Serial changes in myocardial perfusion may represent an important marker of disease progression or regression or the effects of therapy for patients with coronary artery disease (CAD). Quantitative methods have not been developed for the assessment of serial changes in perfusion. The objective of this study was to use receiver operator characteristic (ROC) analysis to determine the sensitivity and specificity of direct paired comparisons (DPCs) to detect changes in absolute myocardial perfusion measured with 82Rb PET. METHODS: Repeated dynamic 82Rb PET scans were obtained on 8 dogs at rest and during hyperemia induced with dobutamine (n = 4) or atrial pacing (n = 4). Radiolabeled microspheres were used to verify perfusion changes. Polar maps of absolute 82Rb retention and associated SD were estimated from the dynamic images. Paired comparisons were then performed using a t test on each of the 532 polar map sectors. Rest-rest and stress-stress differences were used to assess specificity and reproducibility, and stress-rest differences were used to assess sensitivity. RESULTS: 82Rb retention differences of 20% over baseline were detected with 85%-90% sensitivity and specificity, using the optimal DPC probability value and image smoothness. The average 82Rb retention differences correlated well with microspheres (r = 0.74; P = 0.001). Reproducibility of the mean retention values was 4.7% +/- 2.1%. As reproducibility varies, the DPC probability value can be adjusted to maintain specificity. These ROC results are directly applicable to other image modalities that produce measurements with similar SEs (3.7% +/- 0.9%). CONCLUSION: The developed method of DPCs is sensitive and specific for the detection of changes in absolute myocardial perfusion measured with 82Rb PET.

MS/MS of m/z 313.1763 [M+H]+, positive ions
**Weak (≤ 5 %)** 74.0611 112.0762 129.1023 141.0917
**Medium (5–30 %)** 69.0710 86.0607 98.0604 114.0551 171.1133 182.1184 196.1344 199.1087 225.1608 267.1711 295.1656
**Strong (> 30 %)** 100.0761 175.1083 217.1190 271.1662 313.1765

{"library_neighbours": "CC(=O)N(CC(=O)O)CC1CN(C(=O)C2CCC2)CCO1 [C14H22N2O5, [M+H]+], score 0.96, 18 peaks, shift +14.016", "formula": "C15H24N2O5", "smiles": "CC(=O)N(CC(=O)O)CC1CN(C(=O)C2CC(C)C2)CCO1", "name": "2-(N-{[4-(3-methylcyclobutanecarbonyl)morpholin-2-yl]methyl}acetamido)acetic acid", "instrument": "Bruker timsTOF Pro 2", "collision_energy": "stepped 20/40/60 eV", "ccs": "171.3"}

|ISSN : ||0161-5505|
|Mesh Heading : ||Animals Coronary Vessels Dobutamine Dogs Heart Hyperemia Microspheres Physical Exertion ROC Curve Reproducibility of Results Rubidium Radioisotopes Sensitivity and Specificity radionuclide imaging diagnostic use physiology diagnostic use|
|Mesh Heading Relevant : ||Coronary Circulation Tomography, Emission-Computed physiology radionuclide imaging pharmacokinetics|